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High-level conference: Towards a renewed partnership with Africa [Topical Digest]

High-level conference: Towards a renewed partnership with AfricaFor ten years, the African Union and the EU have shared a common strategy (JAES, Joint Africa-EU Strategy) on several global challenges, such as migration, security issues and climate change. The times when EU-Africa relations were based on a donor’s agenda are over: Africa is also a world of opportunities the EU is keen not to miss – but not at the cost of forgetting the fight for democratic values. The European Parliament has organised a high level conference to promote its vision, one week before the 5th African Union-EU Summit, which takes place in Abidjan (Côte d’Ivoire) on 29-30 November 2017. The European Parliament champions this partnership and would like more ambitious goals to be adopted. A broad investment plan could help Africa and the EU develop closer cooperation in the areas of infrastructure, technology, resources… Promoting legal migration while better tackling the root causes of illegal migration should be shared priorities. This will be possible if a safe, conducive economic environment is created, and if African youth is given the opportunity to benefit from better education, lifelong training and possibilities for entrepreneurship. To celebrate the 10th anniversary of the JAES, this selection of European Parliament research publications addresses some of the most pressing issues at stake between the two continents.

The 751 Members of the European Parliament represent EU citizens’ interests on an extremely wide range of, often complex, policy issues. To help them in their work, the European Parliamentary Research Service (EPRS) provides independent, objective and authoritative analysis of and research on these issues. As Members’ time is very limited, and the amount of analysis available sometimes overwhelming, EPRS publishes short Topical Digests of published material whenever an issue arrives at the top of the policy agenda.
In 2017 this included providing digests to coincide with High-Level Conferences organised by Parliament’s President, Antonio Tajani (EPP, Italy), on topics such as EU relations with Africa, clean energy for Europe, and tourism. A digest of analytical material was also prepared for the European Week of Regions and Cities, as well as for the Social Summit in Gothenburg. Other major issues which warranted a digest of coverage during the year include developments in EU security and counter-terrorism policies and tax avoidance and tax evasion in the wake of the Paradise and Panama papers scandals. Digests were also prepared on EU development policy, and the EU’s relations with the Western Balkans. EU policy on sport, and the EU disability strategy complete this year’s collection of handy guides to EPRS publications – designed with Members of the European Parliament in mind, but available to everybody.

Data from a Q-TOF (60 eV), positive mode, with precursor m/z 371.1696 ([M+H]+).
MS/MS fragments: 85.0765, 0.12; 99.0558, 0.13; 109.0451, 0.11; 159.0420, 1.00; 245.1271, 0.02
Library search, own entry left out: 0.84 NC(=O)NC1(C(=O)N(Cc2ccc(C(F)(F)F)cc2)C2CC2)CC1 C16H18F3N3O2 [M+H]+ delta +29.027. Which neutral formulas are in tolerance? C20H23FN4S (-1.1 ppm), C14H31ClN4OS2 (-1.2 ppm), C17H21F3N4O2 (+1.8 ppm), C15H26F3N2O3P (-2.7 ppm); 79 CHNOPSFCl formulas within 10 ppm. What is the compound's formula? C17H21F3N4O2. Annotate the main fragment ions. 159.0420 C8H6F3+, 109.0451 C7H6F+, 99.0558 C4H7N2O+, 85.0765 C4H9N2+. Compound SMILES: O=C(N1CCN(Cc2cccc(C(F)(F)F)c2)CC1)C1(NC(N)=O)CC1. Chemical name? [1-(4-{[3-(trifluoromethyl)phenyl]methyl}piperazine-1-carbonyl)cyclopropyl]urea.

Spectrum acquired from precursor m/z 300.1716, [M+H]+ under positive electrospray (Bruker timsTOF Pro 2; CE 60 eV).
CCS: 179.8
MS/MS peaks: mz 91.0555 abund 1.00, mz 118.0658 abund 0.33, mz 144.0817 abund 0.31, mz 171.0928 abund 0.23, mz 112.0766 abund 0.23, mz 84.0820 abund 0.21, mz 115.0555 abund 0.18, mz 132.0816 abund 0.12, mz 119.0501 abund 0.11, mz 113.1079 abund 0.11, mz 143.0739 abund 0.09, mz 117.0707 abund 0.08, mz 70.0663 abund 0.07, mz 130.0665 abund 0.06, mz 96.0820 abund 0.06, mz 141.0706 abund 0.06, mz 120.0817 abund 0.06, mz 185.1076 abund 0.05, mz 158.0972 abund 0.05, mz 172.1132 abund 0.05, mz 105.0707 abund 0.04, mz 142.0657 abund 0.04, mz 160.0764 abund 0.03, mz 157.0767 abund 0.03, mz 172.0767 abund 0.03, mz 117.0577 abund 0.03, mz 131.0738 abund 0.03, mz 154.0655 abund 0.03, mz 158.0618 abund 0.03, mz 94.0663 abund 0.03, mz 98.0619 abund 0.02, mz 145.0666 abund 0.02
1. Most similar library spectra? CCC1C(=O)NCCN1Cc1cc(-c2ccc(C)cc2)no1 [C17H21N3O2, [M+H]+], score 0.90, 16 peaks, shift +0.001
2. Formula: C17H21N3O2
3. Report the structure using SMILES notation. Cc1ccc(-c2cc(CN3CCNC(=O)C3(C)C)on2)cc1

Background

New priorities for EU–Africa cooperation
‘At a glance’ note by Ionel Zamfir, EPRS, November 2017 (also in French, Portuguese)
The EU and Africa are preparing to redefine their priorities for cooperation at a summit at the end of November bringing together the Heads of State or Government from the two sides. The focus this time will be on the need to invest in youth. The issue has become prominent against the background of demographic growth in Africa and increasing irregular migration from the continent to Europe.

The Joint Africa-EU Strategy
Study, Policy Department for External Relations, presented to the DEVE Committee on 20 November 2017
Ten years after its adoption and with a view to the next AU-EU Summit, being held in Abidjan on 29-30 November 2017, it is crucial to re-assess the strategy’s validity on the basis of achievements and shortfalls, including in its parliamentary dimension, with regard to the fulfilment of its objectives in an evolving context.

The Pan-African Parliament: Getting ready for the 2017 AU-EU Summit
Briefing by Valérie Ramet, Policy Department for External Relations, November 2017